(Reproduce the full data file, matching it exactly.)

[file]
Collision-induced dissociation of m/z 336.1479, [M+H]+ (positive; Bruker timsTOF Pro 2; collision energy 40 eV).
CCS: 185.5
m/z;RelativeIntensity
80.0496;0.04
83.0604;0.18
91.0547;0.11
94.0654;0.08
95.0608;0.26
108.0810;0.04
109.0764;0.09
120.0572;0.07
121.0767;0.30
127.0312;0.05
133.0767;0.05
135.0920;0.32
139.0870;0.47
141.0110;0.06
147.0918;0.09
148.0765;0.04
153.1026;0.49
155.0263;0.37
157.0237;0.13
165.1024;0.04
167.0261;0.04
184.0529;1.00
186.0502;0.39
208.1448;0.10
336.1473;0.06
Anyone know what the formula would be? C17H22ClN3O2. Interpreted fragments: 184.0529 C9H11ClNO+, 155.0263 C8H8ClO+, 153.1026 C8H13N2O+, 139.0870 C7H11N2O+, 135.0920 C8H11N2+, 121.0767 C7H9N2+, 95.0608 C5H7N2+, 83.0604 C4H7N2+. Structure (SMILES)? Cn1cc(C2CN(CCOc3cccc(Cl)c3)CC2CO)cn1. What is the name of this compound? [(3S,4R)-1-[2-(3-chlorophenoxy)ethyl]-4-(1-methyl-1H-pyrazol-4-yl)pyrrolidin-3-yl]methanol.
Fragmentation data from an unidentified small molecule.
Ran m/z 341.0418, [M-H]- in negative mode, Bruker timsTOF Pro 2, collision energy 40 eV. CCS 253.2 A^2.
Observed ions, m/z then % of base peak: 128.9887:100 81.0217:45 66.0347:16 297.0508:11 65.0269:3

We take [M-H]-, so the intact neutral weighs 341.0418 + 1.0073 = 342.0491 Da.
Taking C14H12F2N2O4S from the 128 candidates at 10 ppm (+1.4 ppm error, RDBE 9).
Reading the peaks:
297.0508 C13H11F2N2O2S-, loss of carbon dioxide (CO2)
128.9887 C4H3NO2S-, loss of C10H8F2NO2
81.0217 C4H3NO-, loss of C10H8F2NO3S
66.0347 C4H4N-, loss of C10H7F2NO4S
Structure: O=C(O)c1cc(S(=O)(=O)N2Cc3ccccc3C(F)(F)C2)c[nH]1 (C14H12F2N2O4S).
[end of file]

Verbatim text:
Collision-induced dissociation of m/z 336.1479, [M+H]+ (positive; Bruker timsTOF Pro 2; collision energy 40 eV).
CCS: 185.5
m/z;RelativeIntensity
80.0496;0.04
83.0604;0.18
91.0547;0.11
94.0654;0.08
95.0608;0.26
108.0810;0.04
109.0764;0.09
120.0572;0.07
121.0767;0.30
127.0312;0.05
133.0767;0.05
135.0920;0.32
139.0870;0.47
141.0110;0.06
147.0918;0.09
148.0765;0.04
153.1026;0.49
155.0263;0.37
157.0237;0.13
165.1024;0.04
167.0261;0.04
184.0529;1.00
186.0502;0.39
208.1448;0.10
336.1473;0.06
Anyone know what the formula would be? C17H22ClN3O2. Interpreted fragments: 184.0529 C9H11ClNO+, 155.0263 C8H8ClO+, 153.1026 C8H13N2O+, 139.0870 C7H11N2O+, 135.0920 C8H11N2+, 121.0767 C7H9N2+, 95.0608 C5H7N2+, 83.0604 C4H7N2+. Structure (SMILES)? Cn1cc(C2CN(CCOc3cccc(Cl)c3)CC2CO)cn1. What is the name of this compound? [(3S,4R)-1-[2-(3-chlorophenoxy)ethyl]-4-(1-methyl-1H-pyrazol-4-yl)pyrrolidin-3-yl]methanol.
Fragmentation data from an unidentified small molecule.
Ran m/z 341.0418, [M-H]- in negative mode, Bruker timsTOF Pro 2, collision energy 40 eV. CCS 253.2 A^2.
Observed ions, m/z then % of base peak: 128.9887:100 81.0217:45 66.0347:16 297.0508:11 65.0269:3

We take [M-H]-, so the intact neutral weighs 341.0418 + 1.0073 = 342.0491 Da.
Taking C14H12F2N2O4S from the 128 candidates at 10 ppm (+1.4 ppm error, RDBE 9).
Reading the peaks:
297.0508 C13H11F2N2O2S-, loss of carbon dioxide (CO2)
128.9887 C4H3NO2S-, loss of C10H8F2NO2
81.0217 C4H3NO-, loss of C10H8F2NO3S
66.0347 C4H4N-, loss of C10H7F2NO4S
Structure: O=C(O)c1cc(S(=O)(=O)N2Cc3ccccc3C(F)(F)C2)c[nH]1 (C14H12F2N2O4S).